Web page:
FILE - Former Proteas bowler Roger Telemachus. Photo: Muzi Ntombela/Backpagepix
FILE - Former Proteas bowler Roger Telemachus. Photo: Muzi Ntombela/Backpagepix

SJN Hearings: Clique of white players controlled the team at the 2007 Cricket World Cup, says Roger Telemachus

By Stuart Hess Time of article published Jul 15, 2021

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JOHANNESBURG – Roger Telemachus said he confronted the clique of players – which he called the ‘Big 5’ – over their alleged control of the South Africa team at the 2007 World Cup.

Speaking at Cricket SA’s Social Justice and Nation Building hearings on Thursday, Telemachus, who didn’t play a single match at the tournament that year, said the five, that included then captain Graeme Smith, effectively ran the team.

“It basically started in the 2007 World Cup. I saw it with my own eyes. I confronted all of them, I wanted to become physical with them. They ran selection, they ran everything, basically everything at the World Cup.”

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“Those okes couldn’t be dropped, even when they underperformed. They called the shots, they used to go to the coach and say ‘this is what we want, this is how we are going to play, this is how we are going to pick the team.’ I know, I’ve been there, I’ve seen these things happen in front of my eyes.”

Telemachus testified that the five were all very close, going to dinner together – “even when they weren’t on tour,” – and that it was during those conversations that issues related to the team were discussed.

“When I confronted them with all my issues at the 2007 Wolrd Cup, they couldn’t give me answers. I was straight in their faces, I told them what I think and what they are busy doing. I didn’t get any answers.”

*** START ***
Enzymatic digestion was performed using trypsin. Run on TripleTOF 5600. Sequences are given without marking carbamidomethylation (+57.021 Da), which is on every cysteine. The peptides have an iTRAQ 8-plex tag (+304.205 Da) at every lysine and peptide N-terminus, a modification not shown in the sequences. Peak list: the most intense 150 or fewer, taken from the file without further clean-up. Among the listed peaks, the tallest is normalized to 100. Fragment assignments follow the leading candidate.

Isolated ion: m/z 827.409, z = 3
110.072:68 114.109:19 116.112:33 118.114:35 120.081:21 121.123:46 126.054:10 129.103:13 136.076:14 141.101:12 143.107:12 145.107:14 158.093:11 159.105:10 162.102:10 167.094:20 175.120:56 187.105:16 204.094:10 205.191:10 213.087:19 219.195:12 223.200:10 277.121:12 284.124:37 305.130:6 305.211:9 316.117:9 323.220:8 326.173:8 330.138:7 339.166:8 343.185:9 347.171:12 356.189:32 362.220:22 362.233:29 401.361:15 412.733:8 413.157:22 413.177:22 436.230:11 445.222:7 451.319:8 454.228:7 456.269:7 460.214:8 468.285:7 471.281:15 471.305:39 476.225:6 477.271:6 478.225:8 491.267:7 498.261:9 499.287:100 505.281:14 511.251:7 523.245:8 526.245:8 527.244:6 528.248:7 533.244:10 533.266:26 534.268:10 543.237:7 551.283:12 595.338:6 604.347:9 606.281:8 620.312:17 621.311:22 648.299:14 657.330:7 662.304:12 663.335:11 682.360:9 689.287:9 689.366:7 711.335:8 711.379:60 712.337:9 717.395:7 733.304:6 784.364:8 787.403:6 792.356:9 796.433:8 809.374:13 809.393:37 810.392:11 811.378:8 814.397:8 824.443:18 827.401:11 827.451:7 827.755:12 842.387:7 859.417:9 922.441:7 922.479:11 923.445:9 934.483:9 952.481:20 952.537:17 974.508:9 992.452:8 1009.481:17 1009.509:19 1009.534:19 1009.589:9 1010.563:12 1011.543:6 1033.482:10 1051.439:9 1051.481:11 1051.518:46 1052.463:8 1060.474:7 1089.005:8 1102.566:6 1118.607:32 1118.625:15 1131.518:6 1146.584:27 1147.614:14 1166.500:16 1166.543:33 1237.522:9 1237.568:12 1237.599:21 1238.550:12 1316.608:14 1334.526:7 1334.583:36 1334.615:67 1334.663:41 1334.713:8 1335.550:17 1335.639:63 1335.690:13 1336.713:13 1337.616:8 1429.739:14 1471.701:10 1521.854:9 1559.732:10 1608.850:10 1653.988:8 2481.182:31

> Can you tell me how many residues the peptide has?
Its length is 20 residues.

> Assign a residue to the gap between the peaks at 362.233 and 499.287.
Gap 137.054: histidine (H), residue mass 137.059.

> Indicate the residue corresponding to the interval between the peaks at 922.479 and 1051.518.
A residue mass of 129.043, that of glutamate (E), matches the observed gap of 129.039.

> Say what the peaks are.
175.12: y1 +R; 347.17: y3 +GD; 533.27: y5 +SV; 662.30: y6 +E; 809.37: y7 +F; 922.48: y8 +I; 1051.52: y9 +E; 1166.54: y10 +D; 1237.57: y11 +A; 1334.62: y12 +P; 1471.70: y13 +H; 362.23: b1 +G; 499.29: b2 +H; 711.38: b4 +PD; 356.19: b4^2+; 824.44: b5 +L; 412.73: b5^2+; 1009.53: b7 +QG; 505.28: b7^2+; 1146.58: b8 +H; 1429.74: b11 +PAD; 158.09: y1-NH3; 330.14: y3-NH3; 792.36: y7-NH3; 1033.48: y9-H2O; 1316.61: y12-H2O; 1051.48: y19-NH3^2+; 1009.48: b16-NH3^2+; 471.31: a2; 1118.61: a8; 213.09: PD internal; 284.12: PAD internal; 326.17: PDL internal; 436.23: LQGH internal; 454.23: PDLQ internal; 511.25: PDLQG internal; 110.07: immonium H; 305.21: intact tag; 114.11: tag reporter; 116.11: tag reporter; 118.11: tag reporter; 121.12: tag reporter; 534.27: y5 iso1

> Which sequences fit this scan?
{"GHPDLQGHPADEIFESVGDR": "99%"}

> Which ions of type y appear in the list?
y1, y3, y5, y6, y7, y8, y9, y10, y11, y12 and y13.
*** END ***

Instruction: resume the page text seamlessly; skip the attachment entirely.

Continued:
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The SJN project was established last year by Cricket SA after a call by Lungi Ngidi for the Proteas to show support for the Black Lives Matter movement, exposed an undercurrent of racism within South African cricket.

Asked by Adv. Sandile July, one of commissioners, about the raciall composition of the ‘Big 5,’ Telemachus answered: “This was a group of white players.”

Telemachus spoke about the double standards that exist in South Africa at the moment, related to jobs within the system. Telemachus said he was overlooked for the head coach’s role at KwaZulu Natal Inland, despite having had success in winning trophies and guiding players from the semi-professional level into the now defunct franchise level.

ALSO READ: SJN Hearings: Black players deserve the same chances as their white counterparts, says Aaron Phangiso

“I applied for that job, but despite my experience, the fact that I have the highest coaching qualification - a Level 4 certificate - they gave the job to someone else, who has less experience and coached at school level and was a batting coach for a T20 team in the Pakistan,” said Telemachus.

That job went to Michael Smith, who was a former head of cricket at Maritzburg College and Grey High School. Telemachus said that when he asked KZN Cricket Union CEO, Heinrich Strydom, why he’d been overlooked for the position, he was told that Smith “brings something different,” to the table.

Telemachus is currently jobless.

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Asked by Adv. Dumisa Ntsebeza, the SJN ombudsman, what he wanted from the process, Telemachus replied that he wanted all players, regardless of race, to be treated the same.

“What happened to a lot of black players is that we were unfairly treated. And yes, I’m going to say it, we lost a lot of money in the process too.”

“I just want fairness in the game, especially with Cricket SA, they are the big boss, the mother body. They need to get cricket on track again. Lets treat everybody (fairly). I hope this project, will play a vital role, so that they will listen and understand, why we as black cricketers are speaking out about cricket in the country,” said Telemachus.

ALSO READ: I wanted to leave the 1992 World Cup after an incident with Kepler Wessels, Omar Henry tells Cricket SA SJN

“I don’t want things to happen to our kids and grandkids...the same stories all over again. I think it is time to draw the line, where CSA really needs to look into where can we improve and where can we be fair.”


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